Dominion of Memories: Jefferson, Madison, and the Decline of Virginia, by Susan Dunn (Preston S. Parish ’41 Third Century Professor in the Arts and Humanities)

Critics of the President’s statist policies are often dismayed to see policy discussionsrapidly devolve into speculation about their motivations, with their critiques ultimately equated with racism. Their complaints themselves go awry, however, when they attribute this to a political “playbook” concocted by the White House, or the Democratic party. In truth, it’s a trend with much wider roots in our society and is frequently most visible in academic scholarship, as otherwise interesting studies are short-circuited by facile connections between racism, bigotry, and ideas the author disagrees with. Sadly, Professor Susan Dunn’s Dominion of Memories is one work that so strays.

Despite a couple of intriguing starting points in the sociology of slave ownership and the effects of the moral ambivalence of Thomas Jefferson and James Madison, Dunn ultimately ends up attributing every “non-progressive” policy imaginable to the racism of slaveowners. As a result, what could have been a forceful, if narrower argument devolves into little more than an interesting collection of stories and quotes. Dominion of Memories begins by outlining a simple, but interesting question: For 32 of the first 36 years under the Constitution, the Presidency was filled by a Virginian. Influential Virginians of the early Republic also included Chief Justice John Marshall, George Mason, Patrick Henry, and numerous others. Yet since then, only John Tyler has been President, and after Marshall and the three other Virginians of the early Supreme Court, the state produced only one Justice between the 1840s and 1971. So what happened? Dunn’s answer is economic decline, driven by slavery. Dominion of Memories explores how that decline unfolded, and it initially seems likely to give that story a personal feel, by connecting it to Jefferson and Madison, early supporters of some of the intellectual ideas relied on by southern secessionists on the road to civil war.

Those ideas, explored fully, would make for a compelling book. But Dominion of Memories quickly gets sidetracked from any semblance of a narrative structure, aiming instead to draw a political conclusion from each chapter, and perhaps as a result, Dunn gets only an inch deep into the most promising avenues, never really supporting any thesis or argument with more than a couple of associated quotations from an inconsistent set of primary sources. Numerous promising threads are ignored in favor of this approach — leaving the reader eager for more detail about how Virginia’s trajectory may have paralleled the ebbing fortunes of Mt. Vernon, Monticello, and Montpelier or how the concentration of slaves in some regions of the state depressed property values in those areas relative to places with fewer slaves.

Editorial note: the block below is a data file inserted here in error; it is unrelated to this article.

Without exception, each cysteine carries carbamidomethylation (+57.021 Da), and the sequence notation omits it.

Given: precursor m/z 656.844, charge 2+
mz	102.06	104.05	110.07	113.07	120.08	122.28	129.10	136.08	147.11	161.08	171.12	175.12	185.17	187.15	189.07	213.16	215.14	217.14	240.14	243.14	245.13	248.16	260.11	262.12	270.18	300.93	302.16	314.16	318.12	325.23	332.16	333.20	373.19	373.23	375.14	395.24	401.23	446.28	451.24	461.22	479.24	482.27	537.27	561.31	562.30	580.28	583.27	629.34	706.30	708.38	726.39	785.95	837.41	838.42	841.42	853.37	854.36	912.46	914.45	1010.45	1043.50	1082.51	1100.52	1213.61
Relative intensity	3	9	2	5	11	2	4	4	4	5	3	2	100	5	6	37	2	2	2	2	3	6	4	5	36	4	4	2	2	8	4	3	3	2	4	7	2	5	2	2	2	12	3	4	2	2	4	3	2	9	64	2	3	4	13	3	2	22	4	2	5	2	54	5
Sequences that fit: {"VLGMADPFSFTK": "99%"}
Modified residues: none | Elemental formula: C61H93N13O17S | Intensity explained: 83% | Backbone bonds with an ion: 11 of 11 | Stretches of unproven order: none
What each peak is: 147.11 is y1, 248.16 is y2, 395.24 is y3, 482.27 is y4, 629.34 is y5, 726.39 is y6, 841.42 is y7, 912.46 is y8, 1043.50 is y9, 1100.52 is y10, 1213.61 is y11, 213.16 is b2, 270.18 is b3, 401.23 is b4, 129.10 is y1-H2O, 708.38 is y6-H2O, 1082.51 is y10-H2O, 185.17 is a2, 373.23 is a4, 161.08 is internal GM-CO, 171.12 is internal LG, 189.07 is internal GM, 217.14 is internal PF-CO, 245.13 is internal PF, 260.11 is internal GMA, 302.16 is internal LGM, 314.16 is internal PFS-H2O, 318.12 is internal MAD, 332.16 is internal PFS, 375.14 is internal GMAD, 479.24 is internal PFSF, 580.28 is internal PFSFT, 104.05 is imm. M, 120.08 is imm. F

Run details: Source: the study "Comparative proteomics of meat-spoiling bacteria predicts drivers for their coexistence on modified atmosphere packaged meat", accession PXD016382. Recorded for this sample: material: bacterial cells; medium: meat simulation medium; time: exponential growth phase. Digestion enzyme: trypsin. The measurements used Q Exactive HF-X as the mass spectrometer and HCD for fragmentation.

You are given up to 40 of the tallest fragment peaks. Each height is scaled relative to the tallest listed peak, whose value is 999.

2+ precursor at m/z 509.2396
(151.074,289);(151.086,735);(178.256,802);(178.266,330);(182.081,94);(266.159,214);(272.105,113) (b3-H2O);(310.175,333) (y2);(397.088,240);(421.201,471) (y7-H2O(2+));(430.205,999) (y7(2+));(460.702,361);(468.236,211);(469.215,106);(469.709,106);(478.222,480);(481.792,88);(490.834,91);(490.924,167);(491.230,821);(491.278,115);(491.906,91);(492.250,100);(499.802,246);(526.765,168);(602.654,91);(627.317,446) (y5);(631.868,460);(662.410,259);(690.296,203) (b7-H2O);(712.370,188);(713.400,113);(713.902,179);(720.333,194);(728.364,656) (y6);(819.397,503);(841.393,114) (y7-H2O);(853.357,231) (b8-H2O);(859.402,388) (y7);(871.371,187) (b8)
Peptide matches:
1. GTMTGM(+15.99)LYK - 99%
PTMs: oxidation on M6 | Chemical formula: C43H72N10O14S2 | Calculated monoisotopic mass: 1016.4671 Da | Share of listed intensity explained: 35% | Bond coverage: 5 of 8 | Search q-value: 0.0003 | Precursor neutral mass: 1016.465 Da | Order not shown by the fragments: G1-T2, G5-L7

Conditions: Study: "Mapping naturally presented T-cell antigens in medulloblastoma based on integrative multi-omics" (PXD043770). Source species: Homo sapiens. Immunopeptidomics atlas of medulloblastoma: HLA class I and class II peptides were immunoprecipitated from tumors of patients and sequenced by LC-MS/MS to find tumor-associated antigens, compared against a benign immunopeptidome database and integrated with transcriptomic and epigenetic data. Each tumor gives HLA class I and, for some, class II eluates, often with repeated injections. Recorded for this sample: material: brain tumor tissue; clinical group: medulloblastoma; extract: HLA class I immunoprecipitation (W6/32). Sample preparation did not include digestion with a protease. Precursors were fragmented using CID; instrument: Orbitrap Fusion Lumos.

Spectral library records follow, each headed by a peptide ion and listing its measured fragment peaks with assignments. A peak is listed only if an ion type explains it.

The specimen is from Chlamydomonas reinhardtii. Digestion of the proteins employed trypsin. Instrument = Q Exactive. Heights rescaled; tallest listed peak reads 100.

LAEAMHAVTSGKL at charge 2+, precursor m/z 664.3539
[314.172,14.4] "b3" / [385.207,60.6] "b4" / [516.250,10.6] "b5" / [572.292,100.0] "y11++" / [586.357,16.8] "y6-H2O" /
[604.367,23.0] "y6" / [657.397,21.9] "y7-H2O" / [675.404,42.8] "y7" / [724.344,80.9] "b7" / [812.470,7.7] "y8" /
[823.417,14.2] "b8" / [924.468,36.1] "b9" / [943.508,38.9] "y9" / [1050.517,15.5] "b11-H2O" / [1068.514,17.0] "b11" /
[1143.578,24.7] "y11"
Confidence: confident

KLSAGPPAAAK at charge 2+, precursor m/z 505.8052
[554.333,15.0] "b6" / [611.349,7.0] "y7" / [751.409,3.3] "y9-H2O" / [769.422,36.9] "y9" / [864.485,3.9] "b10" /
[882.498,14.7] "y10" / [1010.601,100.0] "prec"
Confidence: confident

There is plenty that’s good in Dominion of Memories. Professor Dunn makes keen use of historical observers to chronicle how the leisure of the slaveowner became the cultural idea even for poor white farmers, leaving Virginia as an island of sloth in a nation better known for its Protestant work ethic. And she draws out how Jefferson and Madison did more than just support nullification through their authorship of the Virginia and Kentucky resolutions, identifying secessionist passages in their private letters from both early and later dates.

But Dominion of Memories rarely gets beyond the feel of an introduction that assembles a few quotations to support the ideas being espoused. Thus, a few private letters and one Virginian’s statement that a good library in Virginia could give as good an education as the Yale University of the 1830s become a lynchpin of the idea that hostility to higher education stems from racist fears about the abolitionist movement. The presence of 57 books about agriculture in George Washington’s 900-title library is compared to a few, less-specific statements about the paucity of such volumes elsewhere, to support a conclusion that readership dwindled after Washington’s time And the book quickly postulates that Virginians equated Jefferson’s agrarian ideal of “yeoman farmers” with the “aristocratic idyll of a leisurely, gracious” plantation life based on one or two quotations. Virginians may well have engaged in the mental gymastics required to place the ennui of the slaveowner on par with the sweat of the yeoman, but the reader never gets to see the evidence.